One person may consider leaf raking a burdensome chore, while another considers it a pleasant activity and a good excuse to be outdoors. Because lifestyles, tastes, budgets, and enthusiasm for gardening differ widely, it follows that there are as many ideas of the perfect garden and landscape as there are people. So one can design the best landscape plan for you without knowing you well. And no one knows your family better than you.
To avoid ending up with a new landscape that is not quite what you had in mid or that doesn’t meet your family’s needs, plan ahead by asking yourself and your family some important questions about your lifestyle. Does your family spend a lot of time outdoors? Would they spend more if you build an attractive deck, added a swimming pool, or created a flower-filled setting for dining or reading and relaxing?
How do you use your property?
Consider how you want to use the property surrounding your house. It can serve many functions if you plan it right. Is it a place for adults to lounge, children to play, or both? Do you like to sit outdoors on a warm evening and eat and cook outdoors, or are you strictly indoor folks? Do you want to indulge in a gardening passion such as growing roses, heirloom vegetables, or cut flowers? or are your main goals simply to beautify your’s home surroundings and create attractive views both indoors and outdoors.
Even if you aren’t an avid gardener, you may want a lovely view that can be enjoyed from indoors every day of the year. Your special view may vary from a flower-filled garden seen every morning from the breakfast table to a dramatically silhouetted weeping cherry viewed from your bedroom window as the foliage changes through the seasons. These special sights are important and bring pleasure throughout the year.
Landscaping that solves problems.
Ask yourself practical questions because good landscaping also it solves problems. Do you need privacy from the street or neighbor? Do you need room for more cars to park off the street? Is the house too shaded by overgrown trees and shrubs, or is it too and sunny in summer? Is the law o large to more mow yourself?
Sometimes you get so accustomed to the things you see around you every day that you stop noticing what’s before yours. So walk around your property and pretend it belongs to someone else. Take a critical look at the landscaping from all angles-from the street, as you approach the house from the front walk and driveway, and perhaps even from your neighbors’ yards.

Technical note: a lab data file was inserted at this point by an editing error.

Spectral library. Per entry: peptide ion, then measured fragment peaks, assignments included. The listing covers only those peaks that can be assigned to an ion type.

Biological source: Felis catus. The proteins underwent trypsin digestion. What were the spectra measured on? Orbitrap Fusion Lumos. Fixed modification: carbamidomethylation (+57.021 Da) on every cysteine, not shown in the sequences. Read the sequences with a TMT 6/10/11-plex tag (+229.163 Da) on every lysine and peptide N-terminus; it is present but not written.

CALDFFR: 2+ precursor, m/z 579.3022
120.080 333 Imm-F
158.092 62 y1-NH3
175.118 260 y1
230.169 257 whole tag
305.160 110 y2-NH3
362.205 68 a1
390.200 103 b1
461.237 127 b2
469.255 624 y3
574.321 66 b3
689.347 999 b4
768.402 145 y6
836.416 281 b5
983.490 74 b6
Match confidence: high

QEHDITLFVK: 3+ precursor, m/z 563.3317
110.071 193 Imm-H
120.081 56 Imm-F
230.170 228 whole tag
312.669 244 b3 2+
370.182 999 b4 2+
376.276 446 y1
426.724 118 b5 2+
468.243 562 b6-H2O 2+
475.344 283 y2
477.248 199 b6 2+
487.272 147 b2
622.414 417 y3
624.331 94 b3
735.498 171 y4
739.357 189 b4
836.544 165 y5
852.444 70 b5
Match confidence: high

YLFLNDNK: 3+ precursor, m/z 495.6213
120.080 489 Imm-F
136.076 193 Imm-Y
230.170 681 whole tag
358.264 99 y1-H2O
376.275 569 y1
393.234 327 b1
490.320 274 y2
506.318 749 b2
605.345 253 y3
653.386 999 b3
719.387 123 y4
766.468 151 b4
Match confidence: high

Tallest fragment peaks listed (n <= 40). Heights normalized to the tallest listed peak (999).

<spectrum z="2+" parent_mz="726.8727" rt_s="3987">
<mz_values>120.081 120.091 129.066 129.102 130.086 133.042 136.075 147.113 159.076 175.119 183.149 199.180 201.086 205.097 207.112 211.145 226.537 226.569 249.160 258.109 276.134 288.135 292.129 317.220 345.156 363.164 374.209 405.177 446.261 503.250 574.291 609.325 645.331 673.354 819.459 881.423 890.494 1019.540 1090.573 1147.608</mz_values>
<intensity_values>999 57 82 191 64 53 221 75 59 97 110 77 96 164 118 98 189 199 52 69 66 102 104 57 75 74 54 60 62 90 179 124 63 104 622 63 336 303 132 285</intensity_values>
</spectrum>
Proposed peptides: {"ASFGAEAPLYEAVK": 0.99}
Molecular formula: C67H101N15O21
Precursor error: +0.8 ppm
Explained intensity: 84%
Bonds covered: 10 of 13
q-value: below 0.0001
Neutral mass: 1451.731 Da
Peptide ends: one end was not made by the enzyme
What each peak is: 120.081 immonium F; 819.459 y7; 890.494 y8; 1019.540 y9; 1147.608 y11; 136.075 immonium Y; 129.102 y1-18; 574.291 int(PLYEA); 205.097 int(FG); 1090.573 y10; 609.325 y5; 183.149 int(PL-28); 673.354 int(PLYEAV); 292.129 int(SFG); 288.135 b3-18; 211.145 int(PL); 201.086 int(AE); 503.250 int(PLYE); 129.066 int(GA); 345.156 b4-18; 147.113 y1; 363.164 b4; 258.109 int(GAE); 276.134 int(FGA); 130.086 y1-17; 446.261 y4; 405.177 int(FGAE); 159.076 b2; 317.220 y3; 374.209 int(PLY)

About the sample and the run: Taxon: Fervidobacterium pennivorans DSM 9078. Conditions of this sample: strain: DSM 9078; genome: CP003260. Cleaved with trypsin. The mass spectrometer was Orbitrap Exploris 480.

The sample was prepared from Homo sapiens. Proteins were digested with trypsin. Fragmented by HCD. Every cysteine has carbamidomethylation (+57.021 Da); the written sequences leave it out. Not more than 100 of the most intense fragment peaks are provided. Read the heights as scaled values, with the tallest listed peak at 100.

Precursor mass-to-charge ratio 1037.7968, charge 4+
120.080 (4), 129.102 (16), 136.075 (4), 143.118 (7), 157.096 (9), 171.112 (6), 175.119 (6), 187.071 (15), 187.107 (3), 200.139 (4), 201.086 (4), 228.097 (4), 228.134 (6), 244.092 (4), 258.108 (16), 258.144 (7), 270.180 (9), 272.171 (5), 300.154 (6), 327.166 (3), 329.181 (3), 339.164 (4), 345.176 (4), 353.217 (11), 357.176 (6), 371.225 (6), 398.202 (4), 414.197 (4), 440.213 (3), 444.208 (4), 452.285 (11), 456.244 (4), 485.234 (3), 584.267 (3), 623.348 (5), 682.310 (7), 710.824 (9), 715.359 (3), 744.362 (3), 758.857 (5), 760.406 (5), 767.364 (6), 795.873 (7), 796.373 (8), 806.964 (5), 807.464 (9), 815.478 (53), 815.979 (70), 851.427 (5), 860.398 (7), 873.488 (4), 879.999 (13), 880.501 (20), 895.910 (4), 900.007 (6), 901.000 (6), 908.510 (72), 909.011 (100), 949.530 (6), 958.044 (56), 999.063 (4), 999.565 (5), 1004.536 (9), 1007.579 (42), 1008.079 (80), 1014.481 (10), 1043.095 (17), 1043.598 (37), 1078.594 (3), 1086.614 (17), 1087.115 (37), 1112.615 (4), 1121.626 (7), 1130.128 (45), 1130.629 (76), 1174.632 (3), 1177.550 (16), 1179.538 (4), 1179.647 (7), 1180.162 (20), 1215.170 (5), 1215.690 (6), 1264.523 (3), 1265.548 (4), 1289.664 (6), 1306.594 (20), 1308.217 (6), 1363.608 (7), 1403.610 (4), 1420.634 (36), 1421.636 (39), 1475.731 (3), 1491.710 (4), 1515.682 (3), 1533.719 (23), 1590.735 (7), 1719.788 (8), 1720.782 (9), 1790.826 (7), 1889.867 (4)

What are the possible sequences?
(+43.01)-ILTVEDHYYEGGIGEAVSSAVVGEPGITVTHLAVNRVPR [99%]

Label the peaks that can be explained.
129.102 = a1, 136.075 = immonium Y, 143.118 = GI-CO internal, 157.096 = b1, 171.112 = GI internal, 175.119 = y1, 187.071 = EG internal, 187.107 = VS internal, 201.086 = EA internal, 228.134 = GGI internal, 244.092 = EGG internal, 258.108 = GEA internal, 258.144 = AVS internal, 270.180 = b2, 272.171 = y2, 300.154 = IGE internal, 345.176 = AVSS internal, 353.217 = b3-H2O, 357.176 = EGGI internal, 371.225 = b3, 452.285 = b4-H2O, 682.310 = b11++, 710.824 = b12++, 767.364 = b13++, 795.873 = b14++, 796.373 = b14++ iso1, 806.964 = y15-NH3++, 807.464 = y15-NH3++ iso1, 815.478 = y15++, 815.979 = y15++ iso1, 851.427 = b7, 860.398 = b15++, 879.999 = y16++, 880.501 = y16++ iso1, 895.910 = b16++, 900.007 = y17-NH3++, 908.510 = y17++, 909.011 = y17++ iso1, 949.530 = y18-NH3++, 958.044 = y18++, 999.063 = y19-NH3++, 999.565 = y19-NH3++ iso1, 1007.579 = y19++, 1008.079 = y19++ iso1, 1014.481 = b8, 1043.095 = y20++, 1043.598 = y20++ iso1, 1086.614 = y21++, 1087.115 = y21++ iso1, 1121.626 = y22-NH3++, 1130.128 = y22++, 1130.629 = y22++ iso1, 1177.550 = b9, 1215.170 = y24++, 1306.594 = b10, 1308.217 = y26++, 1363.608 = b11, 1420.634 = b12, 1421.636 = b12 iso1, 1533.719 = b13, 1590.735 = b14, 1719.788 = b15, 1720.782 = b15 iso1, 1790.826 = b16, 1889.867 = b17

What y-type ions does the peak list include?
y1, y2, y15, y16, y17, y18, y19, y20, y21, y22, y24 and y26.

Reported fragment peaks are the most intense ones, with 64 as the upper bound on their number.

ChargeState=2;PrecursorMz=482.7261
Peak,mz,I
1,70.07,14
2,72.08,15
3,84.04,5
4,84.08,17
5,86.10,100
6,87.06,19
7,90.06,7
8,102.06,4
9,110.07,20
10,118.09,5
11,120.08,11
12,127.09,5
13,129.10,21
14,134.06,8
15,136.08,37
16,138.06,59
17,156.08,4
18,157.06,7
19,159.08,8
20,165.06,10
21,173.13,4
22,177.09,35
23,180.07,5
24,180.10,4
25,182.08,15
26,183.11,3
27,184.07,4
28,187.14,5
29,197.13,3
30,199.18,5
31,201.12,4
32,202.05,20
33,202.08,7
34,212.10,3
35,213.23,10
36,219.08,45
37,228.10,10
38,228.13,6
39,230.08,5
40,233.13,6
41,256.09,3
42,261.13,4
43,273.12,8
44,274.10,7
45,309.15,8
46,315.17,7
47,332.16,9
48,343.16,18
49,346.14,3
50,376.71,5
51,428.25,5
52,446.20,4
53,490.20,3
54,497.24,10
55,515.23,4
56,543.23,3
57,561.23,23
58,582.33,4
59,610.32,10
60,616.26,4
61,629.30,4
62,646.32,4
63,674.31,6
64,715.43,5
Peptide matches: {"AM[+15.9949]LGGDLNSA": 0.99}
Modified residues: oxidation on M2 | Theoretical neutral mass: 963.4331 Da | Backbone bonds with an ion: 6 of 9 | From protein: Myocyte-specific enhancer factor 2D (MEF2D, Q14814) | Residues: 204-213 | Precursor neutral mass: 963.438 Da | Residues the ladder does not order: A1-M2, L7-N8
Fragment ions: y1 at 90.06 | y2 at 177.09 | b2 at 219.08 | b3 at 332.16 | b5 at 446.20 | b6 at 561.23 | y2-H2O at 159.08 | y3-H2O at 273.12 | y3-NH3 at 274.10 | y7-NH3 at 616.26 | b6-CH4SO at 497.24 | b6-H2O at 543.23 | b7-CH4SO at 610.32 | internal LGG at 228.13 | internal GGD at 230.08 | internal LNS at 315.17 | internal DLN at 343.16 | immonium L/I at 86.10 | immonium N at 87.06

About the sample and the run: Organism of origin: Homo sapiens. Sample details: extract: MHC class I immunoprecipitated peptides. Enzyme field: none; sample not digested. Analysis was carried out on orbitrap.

Take a comprehensive look to determine if the trees and shrubs are out of scale with the house. If the colors of the flowers clash with the paint on the house, if the fence style is in keeping with the architecture of the house. Are there eyesores, such as trash cans, rubbish piles, or swing sets, that should be hidden?
How much time do you have?
Finally, ask yourself how much time you really can spend maintaining the yard and gardens, Keep in mind that a law needs regular attention once or twice a week from spring through fall, but groundcover plantings require hardly any attention. Flower gardens demand concentrated maintenance in spring and fall and only minimal care during summer. Informal shrub plantings are practically care-free, needing pruning only every few years. But formally sheared hedges require a lot of effort several times a year. Some shade trees are messier than others, but moist create work only for several weekends in autumn.
If your time is limited, consider low-maintenance groundcovers and informal shrub plantings. Consider hiring help or mowing or fall and spring cleanup. So you can use your time and energy for gardening or other activities you really enjoy.
Key to a successful landscape plan is determining how you want to use it. This new patio carved out of a steep slope, create space for the family’s small children to play and an ideal spot for dining outdoors.